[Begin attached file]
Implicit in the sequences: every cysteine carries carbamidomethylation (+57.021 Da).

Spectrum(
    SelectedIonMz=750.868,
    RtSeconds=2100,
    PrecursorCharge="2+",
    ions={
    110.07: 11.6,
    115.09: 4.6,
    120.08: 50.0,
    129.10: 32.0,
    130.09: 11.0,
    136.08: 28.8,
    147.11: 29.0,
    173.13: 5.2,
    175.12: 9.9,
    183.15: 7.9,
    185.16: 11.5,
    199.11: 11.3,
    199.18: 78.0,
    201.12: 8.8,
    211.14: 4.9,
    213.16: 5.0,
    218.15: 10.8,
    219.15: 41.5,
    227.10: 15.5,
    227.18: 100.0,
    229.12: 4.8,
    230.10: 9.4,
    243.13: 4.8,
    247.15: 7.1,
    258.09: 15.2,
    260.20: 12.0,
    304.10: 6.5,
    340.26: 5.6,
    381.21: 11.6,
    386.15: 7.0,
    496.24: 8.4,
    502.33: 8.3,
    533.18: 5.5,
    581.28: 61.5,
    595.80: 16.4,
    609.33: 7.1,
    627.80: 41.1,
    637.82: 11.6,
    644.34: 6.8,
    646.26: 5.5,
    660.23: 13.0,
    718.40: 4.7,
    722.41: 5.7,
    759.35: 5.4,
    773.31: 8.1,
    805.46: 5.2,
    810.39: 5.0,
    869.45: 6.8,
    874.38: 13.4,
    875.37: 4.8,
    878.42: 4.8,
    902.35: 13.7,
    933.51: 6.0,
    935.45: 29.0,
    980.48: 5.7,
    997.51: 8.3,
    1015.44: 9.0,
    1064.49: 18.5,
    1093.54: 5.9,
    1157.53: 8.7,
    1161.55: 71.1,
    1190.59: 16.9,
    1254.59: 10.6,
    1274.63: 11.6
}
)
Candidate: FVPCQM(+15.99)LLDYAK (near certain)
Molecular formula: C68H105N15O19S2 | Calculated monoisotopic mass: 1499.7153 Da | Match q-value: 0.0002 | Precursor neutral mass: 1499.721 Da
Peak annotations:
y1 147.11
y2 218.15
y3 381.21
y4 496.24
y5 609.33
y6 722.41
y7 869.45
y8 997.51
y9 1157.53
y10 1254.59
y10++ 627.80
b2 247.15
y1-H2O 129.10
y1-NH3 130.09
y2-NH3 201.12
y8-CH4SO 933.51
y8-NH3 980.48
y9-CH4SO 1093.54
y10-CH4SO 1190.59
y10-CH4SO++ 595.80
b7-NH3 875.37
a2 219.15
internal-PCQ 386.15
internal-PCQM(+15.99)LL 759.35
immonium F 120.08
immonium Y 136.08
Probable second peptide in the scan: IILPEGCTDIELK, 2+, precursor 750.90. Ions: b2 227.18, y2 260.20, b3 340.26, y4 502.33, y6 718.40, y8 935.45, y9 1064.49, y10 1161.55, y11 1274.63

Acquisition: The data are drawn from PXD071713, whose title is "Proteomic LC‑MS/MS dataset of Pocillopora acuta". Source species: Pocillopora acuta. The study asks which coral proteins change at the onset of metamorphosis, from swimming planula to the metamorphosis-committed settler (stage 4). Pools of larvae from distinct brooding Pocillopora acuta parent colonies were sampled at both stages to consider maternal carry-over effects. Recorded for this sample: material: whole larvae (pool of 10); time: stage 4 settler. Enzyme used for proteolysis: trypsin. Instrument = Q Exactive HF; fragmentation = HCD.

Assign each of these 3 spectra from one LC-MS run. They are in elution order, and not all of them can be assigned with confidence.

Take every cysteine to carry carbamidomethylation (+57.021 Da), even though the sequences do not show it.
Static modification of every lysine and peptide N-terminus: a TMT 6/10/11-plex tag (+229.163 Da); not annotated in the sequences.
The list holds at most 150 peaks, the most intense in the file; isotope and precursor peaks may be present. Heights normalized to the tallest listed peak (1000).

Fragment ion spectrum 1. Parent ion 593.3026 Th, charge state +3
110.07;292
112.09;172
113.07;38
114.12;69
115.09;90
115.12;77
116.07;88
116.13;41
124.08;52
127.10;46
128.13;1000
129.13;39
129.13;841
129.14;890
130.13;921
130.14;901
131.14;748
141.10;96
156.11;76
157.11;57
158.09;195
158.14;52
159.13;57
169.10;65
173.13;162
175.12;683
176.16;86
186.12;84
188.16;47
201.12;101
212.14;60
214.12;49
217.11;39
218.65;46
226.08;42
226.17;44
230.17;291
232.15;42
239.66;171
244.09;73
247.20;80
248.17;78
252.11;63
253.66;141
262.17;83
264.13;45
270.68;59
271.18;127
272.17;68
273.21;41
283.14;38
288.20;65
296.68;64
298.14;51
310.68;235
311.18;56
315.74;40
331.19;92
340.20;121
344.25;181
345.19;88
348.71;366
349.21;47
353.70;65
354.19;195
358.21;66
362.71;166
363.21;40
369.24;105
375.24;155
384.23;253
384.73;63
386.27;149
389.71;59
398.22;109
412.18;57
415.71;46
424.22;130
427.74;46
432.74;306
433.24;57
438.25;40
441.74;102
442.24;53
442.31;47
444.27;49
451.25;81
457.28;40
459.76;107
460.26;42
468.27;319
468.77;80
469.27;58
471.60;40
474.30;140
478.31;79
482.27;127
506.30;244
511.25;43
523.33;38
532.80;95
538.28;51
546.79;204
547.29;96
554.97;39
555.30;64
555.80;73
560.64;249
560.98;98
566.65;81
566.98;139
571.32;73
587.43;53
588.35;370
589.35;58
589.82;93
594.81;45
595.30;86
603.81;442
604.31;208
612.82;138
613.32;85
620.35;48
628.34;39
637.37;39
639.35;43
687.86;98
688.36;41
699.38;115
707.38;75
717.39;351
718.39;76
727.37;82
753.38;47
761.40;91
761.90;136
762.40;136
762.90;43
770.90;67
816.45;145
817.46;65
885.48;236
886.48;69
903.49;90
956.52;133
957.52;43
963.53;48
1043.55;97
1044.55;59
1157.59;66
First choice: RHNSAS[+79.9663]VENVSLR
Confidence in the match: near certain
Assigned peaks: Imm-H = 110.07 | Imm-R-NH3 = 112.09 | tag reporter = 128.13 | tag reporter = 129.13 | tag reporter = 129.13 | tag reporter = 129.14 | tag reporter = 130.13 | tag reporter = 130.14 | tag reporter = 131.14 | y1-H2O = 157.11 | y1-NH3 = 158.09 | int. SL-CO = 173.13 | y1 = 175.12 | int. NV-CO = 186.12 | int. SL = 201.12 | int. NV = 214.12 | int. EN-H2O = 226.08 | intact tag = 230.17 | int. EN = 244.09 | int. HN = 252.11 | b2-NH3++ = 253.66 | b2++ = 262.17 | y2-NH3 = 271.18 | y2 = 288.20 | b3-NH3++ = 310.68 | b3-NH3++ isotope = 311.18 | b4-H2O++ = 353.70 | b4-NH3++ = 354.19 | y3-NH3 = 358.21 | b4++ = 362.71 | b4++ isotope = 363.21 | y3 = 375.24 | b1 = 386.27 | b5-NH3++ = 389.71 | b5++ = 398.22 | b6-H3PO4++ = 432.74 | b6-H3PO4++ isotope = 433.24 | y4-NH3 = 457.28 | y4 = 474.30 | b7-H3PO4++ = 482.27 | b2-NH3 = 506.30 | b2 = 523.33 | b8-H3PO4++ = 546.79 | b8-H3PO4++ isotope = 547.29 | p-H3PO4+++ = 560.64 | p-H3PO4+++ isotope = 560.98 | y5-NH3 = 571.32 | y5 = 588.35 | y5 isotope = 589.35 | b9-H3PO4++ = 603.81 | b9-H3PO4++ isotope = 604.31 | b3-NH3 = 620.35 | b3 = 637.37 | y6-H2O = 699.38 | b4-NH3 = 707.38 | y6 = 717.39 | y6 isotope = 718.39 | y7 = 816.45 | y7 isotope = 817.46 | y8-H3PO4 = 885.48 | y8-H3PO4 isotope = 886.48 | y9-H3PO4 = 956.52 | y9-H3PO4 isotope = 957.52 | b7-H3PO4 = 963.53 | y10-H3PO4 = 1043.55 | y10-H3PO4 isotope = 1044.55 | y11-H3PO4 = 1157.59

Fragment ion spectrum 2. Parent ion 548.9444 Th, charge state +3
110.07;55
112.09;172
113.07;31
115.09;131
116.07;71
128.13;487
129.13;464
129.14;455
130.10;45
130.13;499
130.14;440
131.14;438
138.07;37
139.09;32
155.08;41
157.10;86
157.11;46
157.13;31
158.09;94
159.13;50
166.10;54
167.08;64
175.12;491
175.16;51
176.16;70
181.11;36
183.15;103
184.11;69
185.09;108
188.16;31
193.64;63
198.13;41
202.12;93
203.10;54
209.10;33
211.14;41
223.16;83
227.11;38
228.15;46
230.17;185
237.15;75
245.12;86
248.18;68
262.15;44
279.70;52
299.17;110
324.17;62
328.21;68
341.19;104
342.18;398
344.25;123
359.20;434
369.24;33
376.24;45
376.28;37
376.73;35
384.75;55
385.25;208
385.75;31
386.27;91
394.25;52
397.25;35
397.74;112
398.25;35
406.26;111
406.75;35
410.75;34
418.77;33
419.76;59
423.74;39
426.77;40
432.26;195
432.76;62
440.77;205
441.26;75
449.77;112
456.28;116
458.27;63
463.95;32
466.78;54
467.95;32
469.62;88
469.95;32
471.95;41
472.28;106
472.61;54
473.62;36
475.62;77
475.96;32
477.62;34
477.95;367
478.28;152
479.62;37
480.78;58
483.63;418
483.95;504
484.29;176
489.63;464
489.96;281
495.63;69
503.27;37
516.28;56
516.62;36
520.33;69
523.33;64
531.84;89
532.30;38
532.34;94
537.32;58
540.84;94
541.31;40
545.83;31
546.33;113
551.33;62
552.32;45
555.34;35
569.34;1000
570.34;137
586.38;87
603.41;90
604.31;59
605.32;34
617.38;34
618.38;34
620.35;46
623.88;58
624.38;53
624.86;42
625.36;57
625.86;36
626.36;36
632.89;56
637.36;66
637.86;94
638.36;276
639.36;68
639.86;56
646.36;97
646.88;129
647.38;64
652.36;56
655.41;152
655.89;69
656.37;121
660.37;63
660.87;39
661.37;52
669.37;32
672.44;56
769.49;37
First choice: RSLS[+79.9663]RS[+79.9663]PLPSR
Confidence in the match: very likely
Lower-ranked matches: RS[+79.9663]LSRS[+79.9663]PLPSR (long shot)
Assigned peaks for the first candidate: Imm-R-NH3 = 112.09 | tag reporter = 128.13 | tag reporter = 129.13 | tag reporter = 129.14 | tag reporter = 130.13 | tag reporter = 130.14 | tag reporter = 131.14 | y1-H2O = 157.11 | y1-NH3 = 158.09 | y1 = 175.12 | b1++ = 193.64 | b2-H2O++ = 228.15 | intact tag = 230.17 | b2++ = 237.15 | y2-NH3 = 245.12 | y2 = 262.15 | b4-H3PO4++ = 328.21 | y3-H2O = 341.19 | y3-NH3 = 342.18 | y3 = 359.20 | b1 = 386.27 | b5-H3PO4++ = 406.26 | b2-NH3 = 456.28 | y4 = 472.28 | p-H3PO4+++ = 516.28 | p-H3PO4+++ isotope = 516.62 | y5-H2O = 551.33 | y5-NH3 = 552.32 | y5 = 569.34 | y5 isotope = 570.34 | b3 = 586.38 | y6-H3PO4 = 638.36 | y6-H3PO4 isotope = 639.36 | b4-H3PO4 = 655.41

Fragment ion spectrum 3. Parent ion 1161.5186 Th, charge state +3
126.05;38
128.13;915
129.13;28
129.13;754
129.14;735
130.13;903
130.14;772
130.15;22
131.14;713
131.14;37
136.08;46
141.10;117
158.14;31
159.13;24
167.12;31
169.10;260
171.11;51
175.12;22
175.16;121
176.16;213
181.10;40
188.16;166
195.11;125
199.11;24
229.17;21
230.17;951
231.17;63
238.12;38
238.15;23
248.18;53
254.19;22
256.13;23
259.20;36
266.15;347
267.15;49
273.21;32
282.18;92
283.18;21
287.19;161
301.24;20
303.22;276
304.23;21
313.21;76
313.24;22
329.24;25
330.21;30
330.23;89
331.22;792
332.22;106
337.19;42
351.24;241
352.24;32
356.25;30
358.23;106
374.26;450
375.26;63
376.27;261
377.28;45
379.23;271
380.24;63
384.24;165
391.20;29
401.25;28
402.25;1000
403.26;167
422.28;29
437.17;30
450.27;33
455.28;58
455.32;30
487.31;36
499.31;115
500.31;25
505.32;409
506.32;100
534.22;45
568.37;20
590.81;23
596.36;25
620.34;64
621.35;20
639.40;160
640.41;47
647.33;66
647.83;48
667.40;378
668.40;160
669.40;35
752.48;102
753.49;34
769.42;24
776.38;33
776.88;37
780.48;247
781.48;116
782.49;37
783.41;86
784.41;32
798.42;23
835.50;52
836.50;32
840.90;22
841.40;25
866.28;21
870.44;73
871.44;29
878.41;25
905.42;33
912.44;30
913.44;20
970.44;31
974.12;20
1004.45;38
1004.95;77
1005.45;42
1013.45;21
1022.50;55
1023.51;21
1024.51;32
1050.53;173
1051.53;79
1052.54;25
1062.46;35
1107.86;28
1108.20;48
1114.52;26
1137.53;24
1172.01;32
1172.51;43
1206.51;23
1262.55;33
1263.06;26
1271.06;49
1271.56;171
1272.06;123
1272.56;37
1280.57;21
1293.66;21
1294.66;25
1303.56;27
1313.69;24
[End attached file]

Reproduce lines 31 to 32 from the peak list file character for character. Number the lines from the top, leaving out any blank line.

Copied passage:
    258.09: 15.2,
    260.20: 12.0,